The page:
Minimum Energy Efficiency Standard
Updated: Aug 28, 2018
The Minimum Energy Efficiency Standard (MEES) which comes into force in England and Wales on 1 April 2018, applies to private rented residential and non-domestic property and is aimed at encouraging landlords and property owners to improve the energy efficiency of their properties by a restriction on the granting and continuation of existing tenancies where the property has an Energy Performance Certificate Rating of F and G. The Minimum Energy Efficiency Standard Rating is E and above. The Energy Efficiency (Private Rented Property) (England and Wales) Regulations 2015 (Principal Regulations) as amended by The Energy Efficiency (Private Rented Property) (England and Wales) (Amendment)
Regulations 2016 enforces the Standard.
An Energy Performance Certificate sets out the energy efficiency rating of a property with recommendations on improving its energy efficiency. Any property which has been marketed or let since 2008 requires an EPC which lasts for 10 years with certain exceptions.
The Standard applies to any domestic privately rented property legally required to have an Energy Performance Certificate let on certain tenancy agreements including Assured Shorthold Tenancies (AST)s, Regulated Tenancies and Domestic Agricultural Tenancies.
From 1 April 2018, landlord’s properties which fall into the above categories, may not grant a tenancy to new or existing tenants with an EPC rating of F and G and from 1 April 2020 landlords will not be able to continue letting the property.
Where the landlord wishes to continue letting a property which does not meet the Standard he/she will need to ensure that energy efficiency improvements are made meet the minimum E rating. Landlords are not expected finance the cost of improvements but to use third party resources such as Green Deal and Local authority improvement grants.
In certain circumstances, a landlord may be able to claim an exemption for example, where he is unable to obtain the funding to cover the cost of making improvements or in situations where despite improvements having been made the property remains below the Minimum E Standard. Such exemptions must be registered on the National PRS Exemption Register.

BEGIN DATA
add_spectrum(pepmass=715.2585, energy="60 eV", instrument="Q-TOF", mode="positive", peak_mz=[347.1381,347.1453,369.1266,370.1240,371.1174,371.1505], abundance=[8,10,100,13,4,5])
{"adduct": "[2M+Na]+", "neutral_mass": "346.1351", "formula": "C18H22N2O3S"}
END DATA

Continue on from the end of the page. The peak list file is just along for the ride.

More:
Non-domestic private rented property
Subject to some prescribed exemptions Part 3 of the Principal 2015 Regulations states that a landlord must not grant a new tenancy (including a renewal tenancy) of a property after 1 April 2018 or continue to let any property after 1 April 2023 where the property has an EPC Rating of F or G.
It is not clear who will be responsible for bearing the cost of energy efficiency improvement work ie landlord or tenant. The lease of individual properties should be the first point of reference for both parties on deciding whether energy efficiency improvements are viewed as repairs or improvements.
Where a landlord is granting a new lease he/she may wish to incorporate drafting into the service charges expressly allowing energy-efficiency improvements in the future.
Installation of energy efficiency improvements will only be required for a non-domestic property where the recommended achieves an energy efficiency payback of seven years of less. Unlike residential property there are no third-party funding resources available for improvements and so any improvements will be funded by landlord or tenant.
Landlords may be able to claim exemptions in certain circumstances. Such exemptions must be registered on the National PRS Exemption Register.
MEES does not affect existing landlord and tenant obligations including rent reviews, terminal dilapidations and lease renewal.
Article taken from the Royal Institute Of Chartered Surveyors website on 27/03/2018